A database quantifying man’s impact on the Earth

It is called the Human Impact Database and contains all the numbers concerning human activities and their impact on the environment. The aim is to promote collective literacy on these pressing issues. The team of Californian researchers designed the database so that it can be consulted by everyone, experts and ordinary citizens alike.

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The current climate crisis reminds us, every day, how vital it is to manage sustainably the consumption of energy and resources in favour of savings. Although it may be a subject that can raise awareness more or less all, that of climate change is such a vast and complex subject that it often falls into the banal repetition of the importance of safeguarding our planet without being aware of how, quantitatively, our life experiences affect the health of the world in which we live. We are used to hearing about “extreme climatic events caused by man”, but our perception, sometimes ideological of them, how far away from what we observe daily through the waves of drought and heat or with the storms of wind and storms? Defendit numerus, that is “in numbers is security” and the Human Impacts Database could help us in the rationalization and understanding of what is happening to the planet.

What is meant by Human Impacts Database and how it is born

Human Impacts Database means a database that can quickly and reliably quantify the influence of human actions on the planet through 5 main categories: water, energy, flora and fauna, atmospheric and biogeochemical cycles and land, They can also be divided into another 20 subcategories, including agriculture and deforestation. To access the site you need to type http:///www.anthroponumbers.org/catalog/ and the resulting web screen will offer two modes of operation: if you need to carry out a specific search it will be enough to write a keyword or you can simply click on one of the categories or subcategories available on the page. Entering the first category, “Water”, we will be faced with a list of: quantity – value – HuID (acronym of the database) – source and selecting, by way of example, the item “Global water volume used for irrigation” you can consult different data, among which the graph of the trend in the volume of water used for irrigation in the period 1980-2016: it is directly observed that this has undergone a sharp increase over time.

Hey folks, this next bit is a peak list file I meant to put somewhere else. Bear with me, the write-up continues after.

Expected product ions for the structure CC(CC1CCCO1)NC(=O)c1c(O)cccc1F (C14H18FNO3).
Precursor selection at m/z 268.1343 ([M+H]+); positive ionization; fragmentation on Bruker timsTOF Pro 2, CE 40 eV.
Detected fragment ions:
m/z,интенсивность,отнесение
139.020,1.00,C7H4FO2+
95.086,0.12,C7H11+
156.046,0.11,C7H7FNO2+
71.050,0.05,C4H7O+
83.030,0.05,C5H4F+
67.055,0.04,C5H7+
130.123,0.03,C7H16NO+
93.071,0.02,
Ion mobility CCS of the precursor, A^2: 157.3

Each item is then associated with a quantitative value or, when available, with a series of numerical values referring to a precisely determined time frame, in order to analyse the changes that have occurred over the years. Each parameter is linked not only to the primary source but also to the measurement and/or estimation methods, to the different links and to the permanent identifier in question, namely the Human Impacts Database (HuID). The information contained is really many, in fact, as the initial screen suggests it is “a collection of 307 numbers useful to quantify the impacts of human presence on Earth” and range from the pre-industrial atmospheric CO2 concentration to the production yield of cow’s milk: extraordinary!